MacCarthy Reagh, Florence (Finian, Finghín)
Following the final suppression of the Desmond rebellion (1583), Finian travelled to London, where he was generously treated by the queen, receiving £1,000 and an annual pension of £100. He spent the next five years dividing his time between the court and Munster. He was also present for the opening of the 1585 Irish parliament in Dublin. During this period Finian adopted all the airs of a typical English courtier, taking up fencing and anglicising his name to Florence. Years later his kinsmen would mock his English attire and a rival would call him a counterfeit Irishman. Yet he nurtured considerable ambitions of becoming an independent and powerful Gaelic overlord. He also remained avowedly catholic: after he came of age he refused to sue forth his livery – thus placing his entire estate in jeopardy – because it would have entailed taking the oath of supremacy. Even more significantly he displayed a fascination with Spanish culture: he was able to speak Spanish by 1588, and had many relatives in the Spanish army and at the court in Madrid. His chameleon-like demeanour caused most of his contemporaries to mistrust him.
Florence stood second in succession to the title of MacCarthy Reagh behind his uncle Sir Owen and his cousin Donal ‘na Pipi’. Florence and Sir Owen were in alliance against Donal, who claimed the territory of MacCarthy Reagh by virtue of a patent granted to his father some years before. In 1583–4 the clan MacCarthy Reagh forced Donal to promise that he would not divert the succession from Florence, on bonds of £10,000. Florence also had his eyes on the greater prize of the title of MacCarthy Mór, and in July 1588 it emerged that he had married the heiress of the earl of Clancare (qv), the current MacCarthy Mór. The authorities reacted with consternation as arrangements had been made for the heiress, Ellen, to be married to the son of Sir Valentine Browne (qv), a prominent south Kerry planter. The prospect of the territories of the MacCarthys Reagh and Mór being ruled by one man – a man noted for his sympathies with Spain – deeply unsettled the government. Florence and his wife were apprehended shortly after; he was kept a prisoner in Cork for six months and then briefly in Dublin before being committed to the Tower of London on 10 February 1589. Clancare had almost certainly connived at the marriage but found it politic to disassociate himself from it. He promised to persuade his daughter to divorce Florence, she still being under the age of consent. To forestall this, Florence arranged for Eileen to be rescued from her confinement in Cork on 18 February. On 23 March he was questioned before the English privy council. Most of the charges against him related to his past association with Sir William Stanley (qv), who had famously masterminded the betrayal of an English garrison to the Spanish in the Low Countries in 1586. By 1590 the government accepted the reality of his marriage and Eileen was permitted to come out of hiding and visit her husband in London. On 19 January 1591 he was released from the Tower on condition that he remain in London.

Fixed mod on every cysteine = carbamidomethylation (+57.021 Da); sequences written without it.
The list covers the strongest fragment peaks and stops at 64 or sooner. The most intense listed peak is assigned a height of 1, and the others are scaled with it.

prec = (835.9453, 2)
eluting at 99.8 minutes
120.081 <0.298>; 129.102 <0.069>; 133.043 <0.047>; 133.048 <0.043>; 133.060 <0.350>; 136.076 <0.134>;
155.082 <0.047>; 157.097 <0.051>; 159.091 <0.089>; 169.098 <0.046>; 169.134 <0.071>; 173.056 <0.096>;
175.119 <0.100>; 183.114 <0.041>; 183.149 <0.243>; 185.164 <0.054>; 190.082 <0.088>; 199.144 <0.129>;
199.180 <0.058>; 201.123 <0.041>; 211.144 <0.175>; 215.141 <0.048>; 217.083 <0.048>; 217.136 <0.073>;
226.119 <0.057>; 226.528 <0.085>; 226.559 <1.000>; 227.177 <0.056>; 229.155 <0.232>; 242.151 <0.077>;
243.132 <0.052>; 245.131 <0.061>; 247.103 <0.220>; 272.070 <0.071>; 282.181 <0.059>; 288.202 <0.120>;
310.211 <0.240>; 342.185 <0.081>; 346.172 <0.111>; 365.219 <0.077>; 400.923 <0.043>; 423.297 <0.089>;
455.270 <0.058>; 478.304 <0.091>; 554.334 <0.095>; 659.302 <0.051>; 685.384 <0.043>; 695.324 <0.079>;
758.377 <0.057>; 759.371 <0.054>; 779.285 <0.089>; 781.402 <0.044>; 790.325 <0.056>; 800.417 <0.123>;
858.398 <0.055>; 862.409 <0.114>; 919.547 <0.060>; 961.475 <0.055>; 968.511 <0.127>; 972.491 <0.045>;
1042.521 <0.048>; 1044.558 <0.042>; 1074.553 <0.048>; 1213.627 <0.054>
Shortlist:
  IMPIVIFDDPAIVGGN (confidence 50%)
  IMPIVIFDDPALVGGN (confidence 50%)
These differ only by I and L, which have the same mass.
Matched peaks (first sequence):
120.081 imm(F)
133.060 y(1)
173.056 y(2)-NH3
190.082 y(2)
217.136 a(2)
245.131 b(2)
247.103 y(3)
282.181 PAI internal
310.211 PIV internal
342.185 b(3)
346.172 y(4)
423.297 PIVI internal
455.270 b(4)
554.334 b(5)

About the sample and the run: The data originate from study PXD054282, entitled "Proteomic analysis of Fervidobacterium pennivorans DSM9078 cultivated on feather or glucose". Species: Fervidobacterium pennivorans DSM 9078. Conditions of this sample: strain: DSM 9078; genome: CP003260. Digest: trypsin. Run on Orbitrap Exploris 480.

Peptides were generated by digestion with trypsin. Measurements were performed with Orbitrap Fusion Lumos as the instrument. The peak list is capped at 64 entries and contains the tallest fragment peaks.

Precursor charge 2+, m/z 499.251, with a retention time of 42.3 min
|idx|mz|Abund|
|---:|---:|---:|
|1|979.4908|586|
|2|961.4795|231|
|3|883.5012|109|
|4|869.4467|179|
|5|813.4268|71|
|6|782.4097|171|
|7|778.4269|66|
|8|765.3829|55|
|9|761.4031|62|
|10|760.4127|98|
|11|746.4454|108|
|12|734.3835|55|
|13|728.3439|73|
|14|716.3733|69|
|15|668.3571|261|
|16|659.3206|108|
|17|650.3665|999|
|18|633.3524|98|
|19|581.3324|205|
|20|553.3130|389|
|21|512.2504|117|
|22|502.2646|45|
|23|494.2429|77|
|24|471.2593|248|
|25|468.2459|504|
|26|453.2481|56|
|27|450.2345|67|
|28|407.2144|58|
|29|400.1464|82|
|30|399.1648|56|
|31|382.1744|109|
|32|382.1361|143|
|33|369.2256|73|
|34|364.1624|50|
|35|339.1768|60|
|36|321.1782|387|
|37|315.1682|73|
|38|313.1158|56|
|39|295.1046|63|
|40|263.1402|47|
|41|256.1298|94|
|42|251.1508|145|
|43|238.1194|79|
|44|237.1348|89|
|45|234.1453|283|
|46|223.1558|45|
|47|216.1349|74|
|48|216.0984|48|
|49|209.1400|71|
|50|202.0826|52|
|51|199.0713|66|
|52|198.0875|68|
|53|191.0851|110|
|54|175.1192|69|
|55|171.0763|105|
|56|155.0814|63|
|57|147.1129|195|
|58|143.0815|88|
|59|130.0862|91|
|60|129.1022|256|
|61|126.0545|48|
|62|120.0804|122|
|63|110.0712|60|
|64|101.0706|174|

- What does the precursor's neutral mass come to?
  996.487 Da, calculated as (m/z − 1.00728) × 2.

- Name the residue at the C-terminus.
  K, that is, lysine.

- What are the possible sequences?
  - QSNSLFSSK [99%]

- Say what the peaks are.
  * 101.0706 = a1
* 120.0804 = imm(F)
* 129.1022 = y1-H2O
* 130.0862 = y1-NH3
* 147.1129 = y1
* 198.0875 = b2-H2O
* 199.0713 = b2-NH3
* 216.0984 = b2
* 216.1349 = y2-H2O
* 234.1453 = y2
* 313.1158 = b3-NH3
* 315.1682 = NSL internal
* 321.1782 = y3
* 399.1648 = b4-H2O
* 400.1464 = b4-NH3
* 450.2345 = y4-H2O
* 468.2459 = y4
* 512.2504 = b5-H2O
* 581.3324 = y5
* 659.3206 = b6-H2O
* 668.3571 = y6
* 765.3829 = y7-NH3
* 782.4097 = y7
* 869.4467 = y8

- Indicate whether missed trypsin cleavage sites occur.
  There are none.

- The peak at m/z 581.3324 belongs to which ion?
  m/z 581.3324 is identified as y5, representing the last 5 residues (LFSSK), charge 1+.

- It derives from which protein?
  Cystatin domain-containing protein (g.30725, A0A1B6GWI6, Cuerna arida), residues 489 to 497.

In his absence his property in Munster fell prey to the depredations of local predators, Irish and (mostly) English. Although Florence had his supporters at court, there were many powerful figures in Munster who stood to suffer if Florence ever returned. He was forced to lease and mortgage his lands and to borrow heavily from creditors in London in order to maintain himself and his family. He also ran up ruinous legal fees in prosecuting suits against those who had encroached on his land, against the Brownes over Clancare's lands in south Kerry, and against David Barry (qv), with whom he had a long-running vendetta. After his release from the Tower in 1591 he was permitted to travel to Dublin on many occasions but never to return to Munster, and his movements were always restricted. In 1596 Clancare died, sparking a free-for-all over his land. Ordinarily Florence's claims would never have been countenanced, but the growing fears caused by the restlessness of the northern Gaelic chieftains meant that the government lent him a sympathetic ear. Indeed the more matters deteriorated for the crown in Ireland, the higher his stock rose at court. To complicate matters further, in 1598 Clancare's illegitimate son Donal proclaimed himself MacCarthy Mór and supported Hugh O'Neill (qv), earl of Tyrone, in his rebellion. Florence asserted plausibly that only he could pacify Munster. He continued to enjoy support there, and his brother-in-law, the O'Sullivan Mór, refused to inaugurate Donal as MacCarthy Mór, thus robbing him of his claims to legitimacy. On 16 March 1598 the English privy council ruled that Florence and not the Brownes should inherit Clancare's lands. Florence, so eager previously to return to Munster, now stalled as he sought to extract more concessions from the English, and only returned finally in the autumn of 1599. For the first time in twelve years he was at liberty. The English were under no illusions about his trustworthiness but reasoned that at the very worst his return would split the MacCarthy Mórs.